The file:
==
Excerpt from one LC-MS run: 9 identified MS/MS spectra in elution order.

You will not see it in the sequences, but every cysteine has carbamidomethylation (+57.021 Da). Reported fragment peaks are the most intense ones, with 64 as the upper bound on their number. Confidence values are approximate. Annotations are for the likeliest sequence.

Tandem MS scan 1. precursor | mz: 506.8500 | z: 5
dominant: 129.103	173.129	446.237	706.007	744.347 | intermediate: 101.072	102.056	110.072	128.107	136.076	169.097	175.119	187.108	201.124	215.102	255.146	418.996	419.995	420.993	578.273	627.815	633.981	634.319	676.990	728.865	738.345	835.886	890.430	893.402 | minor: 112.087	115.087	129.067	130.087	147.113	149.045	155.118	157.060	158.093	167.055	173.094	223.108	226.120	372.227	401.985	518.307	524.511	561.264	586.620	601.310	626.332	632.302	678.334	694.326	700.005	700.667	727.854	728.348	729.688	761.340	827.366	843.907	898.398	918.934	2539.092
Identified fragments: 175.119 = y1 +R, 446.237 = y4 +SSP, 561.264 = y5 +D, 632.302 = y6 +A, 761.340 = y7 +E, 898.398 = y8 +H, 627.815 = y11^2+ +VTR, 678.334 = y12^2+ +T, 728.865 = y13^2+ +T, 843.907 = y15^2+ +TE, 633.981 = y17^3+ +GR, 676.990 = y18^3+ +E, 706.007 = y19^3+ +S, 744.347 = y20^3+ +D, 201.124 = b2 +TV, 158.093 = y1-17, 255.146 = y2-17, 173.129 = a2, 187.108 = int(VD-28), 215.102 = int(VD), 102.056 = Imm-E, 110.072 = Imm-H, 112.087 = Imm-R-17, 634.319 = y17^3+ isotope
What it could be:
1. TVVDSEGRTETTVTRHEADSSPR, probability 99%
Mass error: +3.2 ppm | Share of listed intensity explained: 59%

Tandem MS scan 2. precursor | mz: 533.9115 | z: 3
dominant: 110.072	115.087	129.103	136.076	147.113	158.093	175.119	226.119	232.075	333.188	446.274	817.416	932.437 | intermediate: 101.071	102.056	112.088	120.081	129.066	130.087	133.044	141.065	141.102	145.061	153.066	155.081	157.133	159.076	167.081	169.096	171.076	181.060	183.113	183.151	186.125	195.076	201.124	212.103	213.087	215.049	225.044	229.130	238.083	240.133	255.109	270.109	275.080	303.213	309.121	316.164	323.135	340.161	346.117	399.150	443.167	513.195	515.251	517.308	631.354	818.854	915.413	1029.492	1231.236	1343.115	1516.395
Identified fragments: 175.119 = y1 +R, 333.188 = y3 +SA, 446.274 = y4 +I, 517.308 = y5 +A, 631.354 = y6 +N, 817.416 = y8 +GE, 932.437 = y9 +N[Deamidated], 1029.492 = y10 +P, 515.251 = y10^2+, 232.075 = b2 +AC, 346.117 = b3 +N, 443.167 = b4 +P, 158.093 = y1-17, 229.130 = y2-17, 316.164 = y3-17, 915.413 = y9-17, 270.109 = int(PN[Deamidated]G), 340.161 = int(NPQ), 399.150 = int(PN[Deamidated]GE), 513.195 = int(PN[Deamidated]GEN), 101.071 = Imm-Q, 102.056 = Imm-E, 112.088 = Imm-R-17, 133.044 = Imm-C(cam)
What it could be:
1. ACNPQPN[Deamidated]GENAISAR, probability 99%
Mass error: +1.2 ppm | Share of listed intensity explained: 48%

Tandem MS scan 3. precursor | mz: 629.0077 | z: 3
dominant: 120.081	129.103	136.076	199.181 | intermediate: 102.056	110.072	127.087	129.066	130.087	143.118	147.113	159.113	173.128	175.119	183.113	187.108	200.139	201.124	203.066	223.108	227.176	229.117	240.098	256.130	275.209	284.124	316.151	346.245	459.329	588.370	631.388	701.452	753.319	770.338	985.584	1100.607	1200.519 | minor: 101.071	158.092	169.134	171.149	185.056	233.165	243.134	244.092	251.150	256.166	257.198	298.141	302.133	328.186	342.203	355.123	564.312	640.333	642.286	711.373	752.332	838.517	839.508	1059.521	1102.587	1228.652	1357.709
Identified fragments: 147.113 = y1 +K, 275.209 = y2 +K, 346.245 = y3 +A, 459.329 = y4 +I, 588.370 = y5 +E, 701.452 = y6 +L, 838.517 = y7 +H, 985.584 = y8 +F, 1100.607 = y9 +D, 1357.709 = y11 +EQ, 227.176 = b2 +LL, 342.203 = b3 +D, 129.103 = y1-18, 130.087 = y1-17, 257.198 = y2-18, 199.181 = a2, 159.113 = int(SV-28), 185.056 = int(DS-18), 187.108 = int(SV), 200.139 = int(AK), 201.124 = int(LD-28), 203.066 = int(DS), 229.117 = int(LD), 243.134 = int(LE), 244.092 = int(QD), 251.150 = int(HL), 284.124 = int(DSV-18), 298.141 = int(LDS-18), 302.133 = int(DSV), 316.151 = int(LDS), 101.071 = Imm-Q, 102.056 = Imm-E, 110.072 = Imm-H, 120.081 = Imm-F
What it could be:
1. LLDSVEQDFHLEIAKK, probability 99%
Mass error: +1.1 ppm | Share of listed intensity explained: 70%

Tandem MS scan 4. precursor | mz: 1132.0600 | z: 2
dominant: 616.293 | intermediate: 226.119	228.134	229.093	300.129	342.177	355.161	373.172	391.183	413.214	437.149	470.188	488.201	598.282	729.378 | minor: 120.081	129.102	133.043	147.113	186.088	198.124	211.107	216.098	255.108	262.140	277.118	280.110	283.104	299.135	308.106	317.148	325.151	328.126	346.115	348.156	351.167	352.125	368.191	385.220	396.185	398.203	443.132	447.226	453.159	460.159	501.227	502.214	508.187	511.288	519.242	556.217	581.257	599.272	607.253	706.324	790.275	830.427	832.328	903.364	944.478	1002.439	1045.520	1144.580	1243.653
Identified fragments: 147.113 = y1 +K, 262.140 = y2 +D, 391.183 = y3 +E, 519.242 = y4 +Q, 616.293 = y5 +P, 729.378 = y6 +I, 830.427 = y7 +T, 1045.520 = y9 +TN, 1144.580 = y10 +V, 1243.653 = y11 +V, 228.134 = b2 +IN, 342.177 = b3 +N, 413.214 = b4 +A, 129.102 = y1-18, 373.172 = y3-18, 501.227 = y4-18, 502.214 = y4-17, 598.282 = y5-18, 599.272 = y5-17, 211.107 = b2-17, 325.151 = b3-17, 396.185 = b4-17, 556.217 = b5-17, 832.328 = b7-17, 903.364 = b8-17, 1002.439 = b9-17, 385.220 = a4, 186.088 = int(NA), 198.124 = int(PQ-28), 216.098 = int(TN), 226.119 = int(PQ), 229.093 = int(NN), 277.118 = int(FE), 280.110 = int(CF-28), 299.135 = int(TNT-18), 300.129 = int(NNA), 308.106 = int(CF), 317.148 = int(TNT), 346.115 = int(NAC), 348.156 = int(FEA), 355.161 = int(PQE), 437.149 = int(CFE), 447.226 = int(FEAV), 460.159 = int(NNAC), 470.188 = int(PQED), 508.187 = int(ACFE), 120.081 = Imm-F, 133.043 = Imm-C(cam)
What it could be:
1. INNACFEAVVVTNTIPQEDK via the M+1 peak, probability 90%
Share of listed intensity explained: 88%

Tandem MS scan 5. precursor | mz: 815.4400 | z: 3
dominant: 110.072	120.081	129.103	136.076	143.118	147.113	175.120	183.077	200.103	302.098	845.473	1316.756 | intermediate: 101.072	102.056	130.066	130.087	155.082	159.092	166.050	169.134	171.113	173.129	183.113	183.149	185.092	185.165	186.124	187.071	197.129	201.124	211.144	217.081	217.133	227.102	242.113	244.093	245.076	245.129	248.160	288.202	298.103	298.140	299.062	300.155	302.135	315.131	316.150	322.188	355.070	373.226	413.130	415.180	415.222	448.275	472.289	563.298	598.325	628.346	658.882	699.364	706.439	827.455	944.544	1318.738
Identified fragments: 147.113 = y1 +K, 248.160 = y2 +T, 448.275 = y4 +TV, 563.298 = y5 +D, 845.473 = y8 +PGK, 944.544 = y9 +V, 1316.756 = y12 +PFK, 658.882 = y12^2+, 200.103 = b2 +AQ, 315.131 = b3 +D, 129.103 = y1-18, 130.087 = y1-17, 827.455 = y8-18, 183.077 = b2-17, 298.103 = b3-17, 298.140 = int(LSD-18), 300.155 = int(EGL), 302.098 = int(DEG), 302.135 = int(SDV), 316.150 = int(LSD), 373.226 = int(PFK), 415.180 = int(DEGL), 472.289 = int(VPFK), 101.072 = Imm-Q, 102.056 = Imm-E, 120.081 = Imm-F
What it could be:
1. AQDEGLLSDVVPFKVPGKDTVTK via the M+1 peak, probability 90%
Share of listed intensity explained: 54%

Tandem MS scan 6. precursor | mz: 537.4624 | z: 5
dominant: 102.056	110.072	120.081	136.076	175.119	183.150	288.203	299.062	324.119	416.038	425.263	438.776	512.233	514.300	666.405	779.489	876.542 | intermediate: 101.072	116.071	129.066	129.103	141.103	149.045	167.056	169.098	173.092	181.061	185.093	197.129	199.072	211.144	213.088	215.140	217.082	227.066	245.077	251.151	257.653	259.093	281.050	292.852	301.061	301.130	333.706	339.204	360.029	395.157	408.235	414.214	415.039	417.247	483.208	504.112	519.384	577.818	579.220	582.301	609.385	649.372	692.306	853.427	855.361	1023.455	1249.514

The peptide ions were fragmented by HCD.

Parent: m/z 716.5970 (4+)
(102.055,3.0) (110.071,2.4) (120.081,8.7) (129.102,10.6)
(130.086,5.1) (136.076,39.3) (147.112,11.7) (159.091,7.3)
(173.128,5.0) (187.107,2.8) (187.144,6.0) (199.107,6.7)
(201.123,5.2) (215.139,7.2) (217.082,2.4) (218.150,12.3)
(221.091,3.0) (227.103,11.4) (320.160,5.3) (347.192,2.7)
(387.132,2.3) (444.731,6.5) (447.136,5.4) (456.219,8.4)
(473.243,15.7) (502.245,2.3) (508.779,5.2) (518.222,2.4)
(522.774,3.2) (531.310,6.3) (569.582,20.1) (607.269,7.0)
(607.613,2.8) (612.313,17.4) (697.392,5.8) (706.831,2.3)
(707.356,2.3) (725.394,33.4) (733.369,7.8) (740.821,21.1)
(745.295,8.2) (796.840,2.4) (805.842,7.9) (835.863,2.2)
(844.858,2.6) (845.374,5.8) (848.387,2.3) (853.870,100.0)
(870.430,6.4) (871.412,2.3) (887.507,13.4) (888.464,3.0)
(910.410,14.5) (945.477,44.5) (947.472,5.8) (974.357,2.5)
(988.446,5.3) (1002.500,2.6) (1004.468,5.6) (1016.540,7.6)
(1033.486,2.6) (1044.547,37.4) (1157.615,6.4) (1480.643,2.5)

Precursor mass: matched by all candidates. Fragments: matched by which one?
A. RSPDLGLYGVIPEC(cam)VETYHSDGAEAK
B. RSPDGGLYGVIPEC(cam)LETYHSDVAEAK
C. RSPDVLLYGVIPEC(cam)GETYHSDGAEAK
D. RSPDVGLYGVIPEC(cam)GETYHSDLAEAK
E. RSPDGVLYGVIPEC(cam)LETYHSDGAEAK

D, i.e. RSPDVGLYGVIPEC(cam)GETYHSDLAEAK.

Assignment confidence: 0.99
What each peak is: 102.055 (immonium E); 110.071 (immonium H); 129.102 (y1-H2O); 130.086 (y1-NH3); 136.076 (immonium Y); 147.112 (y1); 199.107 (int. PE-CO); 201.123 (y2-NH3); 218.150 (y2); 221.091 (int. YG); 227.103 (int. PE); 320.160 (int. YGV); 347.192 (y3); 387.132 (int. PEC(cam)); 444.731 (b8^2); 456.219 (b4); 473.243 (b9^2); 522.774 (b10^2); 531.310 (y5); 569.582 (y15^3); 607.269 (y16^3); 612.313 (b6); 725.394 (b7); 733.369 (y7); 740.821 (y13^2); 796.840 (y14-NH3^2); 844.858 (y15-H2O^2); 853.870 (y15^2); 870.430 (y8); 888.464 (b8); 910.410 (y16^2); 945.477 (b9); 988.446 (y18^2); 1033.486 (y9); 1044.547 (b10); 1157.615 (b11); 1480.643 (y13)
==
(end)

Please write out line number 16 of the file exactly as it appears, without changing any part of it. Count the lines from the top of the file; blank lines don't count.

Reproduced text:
dominant: 120.081	129.103	136.076	199.181 | intermediate: 102.056	110.072	127.087	129.066	130.087	143.118	147.113	159.113	173.128	175.119	183.113	187.108	200.139	201.124	203.066	223.108	227.176	229.117	240.098	256.130	275.209	284.124	316.151	346.245	459.329	588.370	631.388	701.452	753.319	770.338	985.584	1100.607	1200.519 | minor: 101.071	158.092	169.134	171.149	185.056	233.165	243.134	244.092	251.150	256.166	257.198	298.141	302.133	328.186	342.203	355.123	564.312	640.333	642.286	711.373	752.332	838.517	839.508	1059.521	1102.587	1228.652	1357.709